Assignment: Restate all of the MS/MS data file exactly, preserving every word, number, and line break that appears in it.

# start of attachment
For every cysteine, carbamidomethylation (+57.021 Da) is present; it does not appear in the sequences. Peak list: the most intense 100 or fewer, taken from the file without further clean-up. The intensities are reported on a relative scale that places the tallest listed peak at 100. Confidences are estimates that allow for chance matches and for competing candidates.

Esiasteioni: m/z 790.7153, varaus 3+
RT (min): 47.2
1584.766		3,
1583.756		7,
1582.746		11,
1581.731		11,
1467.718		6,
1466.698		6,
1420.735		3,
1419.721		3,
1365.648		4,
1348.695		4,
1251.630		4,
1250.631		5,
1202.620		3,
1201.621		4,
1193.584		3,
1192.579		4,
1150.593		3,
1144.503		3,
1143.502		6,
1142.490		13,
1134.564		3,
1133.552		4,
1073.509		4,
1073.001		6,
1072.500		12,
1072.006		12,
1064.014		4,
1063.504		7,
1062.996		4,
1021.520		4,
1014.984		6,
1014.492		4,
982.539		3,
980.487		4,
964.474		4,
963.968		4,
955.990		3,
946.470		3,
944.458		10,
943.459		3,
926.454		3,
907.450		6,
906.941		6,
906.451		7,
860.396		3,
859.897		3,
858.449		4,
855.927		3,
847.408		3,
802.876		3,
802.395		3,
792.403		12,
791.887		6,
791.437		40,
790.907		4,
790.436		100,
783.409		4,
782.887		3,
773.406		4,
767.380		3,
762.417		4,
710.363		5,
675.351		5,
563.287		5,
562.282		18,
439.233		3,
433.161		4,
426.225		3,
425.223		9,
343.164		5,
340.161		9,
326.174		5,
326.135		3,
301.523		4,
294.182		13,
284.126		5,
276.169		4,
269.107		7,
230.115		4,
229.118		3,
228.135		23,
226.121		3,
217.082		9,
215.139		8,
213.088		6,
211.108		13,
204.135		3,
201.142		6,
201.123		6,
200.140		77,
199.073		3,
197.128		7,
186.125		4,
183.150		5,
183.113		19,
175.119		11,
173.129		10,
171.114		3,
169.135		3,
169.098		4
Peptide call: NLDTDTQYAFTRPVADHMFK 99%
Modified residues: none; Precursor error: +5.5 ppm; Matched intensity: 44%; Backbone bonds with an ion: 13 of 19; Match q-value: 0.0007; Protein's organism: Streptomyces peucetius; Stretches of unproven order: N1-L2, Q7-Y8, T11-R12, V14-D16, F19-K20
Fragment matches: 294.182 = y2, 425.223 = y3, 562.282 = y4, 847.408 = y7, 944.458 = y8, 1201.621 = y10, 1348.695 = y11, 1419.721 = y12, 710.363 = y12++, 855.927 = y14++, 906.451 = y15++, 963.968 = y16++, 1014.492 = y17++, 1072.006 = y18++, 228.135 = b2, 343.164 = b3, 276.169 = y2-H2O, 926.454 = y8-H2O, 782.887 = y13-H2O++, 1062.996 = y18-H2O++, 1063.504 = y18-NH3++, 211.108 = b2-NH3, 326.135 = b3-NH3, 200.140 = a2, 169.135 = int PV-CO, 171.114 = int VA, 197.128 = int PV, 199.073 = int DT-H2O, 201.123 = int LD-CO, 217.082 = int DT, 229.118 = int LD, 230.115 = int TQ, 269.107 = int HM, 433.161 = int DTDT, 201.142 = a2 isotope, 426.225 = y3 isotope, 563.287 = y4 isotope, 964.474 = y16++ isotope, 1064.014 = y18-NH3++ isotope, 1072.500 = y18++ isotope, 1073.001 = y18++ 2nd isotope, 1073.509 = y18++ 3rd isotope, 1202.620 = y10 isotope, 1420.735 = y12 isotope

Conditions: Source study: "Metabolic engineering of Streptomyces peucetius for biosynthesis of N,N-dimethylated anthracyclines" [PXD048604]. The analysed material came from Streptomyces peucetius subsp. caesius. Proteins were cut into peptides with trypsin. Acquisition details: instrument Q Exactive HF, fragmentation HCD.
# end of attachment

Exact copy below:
For every cysteine, carbamidomethylation (+57.021 Da) is present; it does not appear in the sequences. Peak list: the most intense 100 or fewer, taken from the file without further clean-up. The intensities are reported on a relative scale that places the tallest listed peak at 100. Confidences are estimates that allow for chance matches and for competing candidates.

Esiasteioni: m/z 790.7153, varaus 3+
RT (min): 47.2
1584.766		3,
1583.756		7,
1582.746		11,
1581.731		11,
1467.718		6,
1466.698		6,
1420.735		3,
1419.721		3,
1365.648		4,
1348.695		4,
1251.630		4,
1250.631		5,
1202.620		3,
1201.621		4,
1193.584		3,
1192.579		4,
1150.593		3,
1144.503		3,
1143.502		6,
1142.490		13,
1134.564		3,
1133.552		4,
1073.509		4,
1073.001		6,
1072.500		12,
1072.006		12,
1064.014		4,
1063.504		7,
1062.996		4,
1021.520		4,
1014.984		6,
1014.492		4,
982.539		3,
980.487		4,
964.474		4,
963.968		4,
955.990		3,
946.470		3,
944.458		10,
943.459		3,
926.454		3,
907.450		6,
906.941		6,
906.451		7,
860.396		3,
859.897		3,
858.449		4,
855.927		3,
847.408		3,
802.876		3,
802.395		3,
792.403		12,
791.887		6,
791.437		40,
790.907		4,
790.436		100,
783.409		4,
782.887		3,
773.406		4,
767.380		3,
762.417		4,
710.363		5,
675.351		5,
563.287		5,
562.282		18,
439.233		3,
433.161		4,
426.225		3,
425.223		9,
343.164		5,
340.161		9,
326.174		5,
326.135		3,
301.523		4,
294.182		13,
284.126		5,
276.169		4,
269.107		7,
230.115		4,
229.118		3,
228.135		23,
226.121		3,
217.082		9,
215.139		8,
213.088		6,
211.108		13,
204.135		3,
201.142		6,
201.123		6,
200.140		77,
199.073		3,
197.128		7,
186.125		4,
183.150		5,
183.113		19,
175.119		11,
173.129		10,
171.114		3,
169.135		3,
169.098		4
Peptide call: NLDTDTQYAFTRPVADHMFK 99%
Modified residues: none; Precursor error: +5.5 ppm; Matched intensity: 44%; Backbone bonds with an ion: 13 of 19; Match q-value: 0.0007; Protein's organism: Streptomyces peucetius; Stretches of unproven order: N1-L2, Q7-Y8, T11-R12, V14-D16, F19-K20
Fragment matches: 294.182 = y2, 425.223 = y3, 562.282 = y4, 847.408 = y7, 944.458 = y8, 1201.621 = y10, 1348.695 = y11, 1419.721 = y12, 710.363 = y12++, 855.927 = y14++, 906.451 = y15++, 963.968 = y16++, 1014.492 = y17++, 1072.006 = y18++, 228.135 = b2, 343.164 = b3, 276.169 = y2-H2O, 926.454 = y8-H2O, 782.887 = y13-H2O++, 1062.996 = y18-H2O++, 1063.504 = y18-NH3++, 211.108 = b2-NH3, 326.135 = b3-NH3, 200.140 = a2, 169.135 = int PV-CO, 171.114 = int VA, 197.128 = int PV, 199.073 = int DT-H2O, 201.123 = int LD-CO, 217.082 = int DT, 229.118 = int LD, 230.115 = int TQ, 269.107 = int HM, 433.161 = int DTDT, 201.142 = a2 isotope, 426.225 = y3 isotope, 563.287 = y4 isotope, 964.474 = y16++ isotope, 1064.014 = y18-NH3++ isotope, 1072.500 = y18++ isotope, 1073.001 = y18++ 2nd isotope, 1073.509 = y18++ 3rd isotope, 1202.620 = y10 isotope, 1420.735 = y12 isotope

Conditions: Source study: "Metabolic engineering of Streptomyces peucetius for biosynthesis of N,N-dimethylated anthracyclines" [PXD048604]. The analysed material came from Streptomyces peucetius subsp. caesius. Proteins were cut into peptides with trypsin. Acquisition details: instrument Q Exactive HF, fragmentation HCD.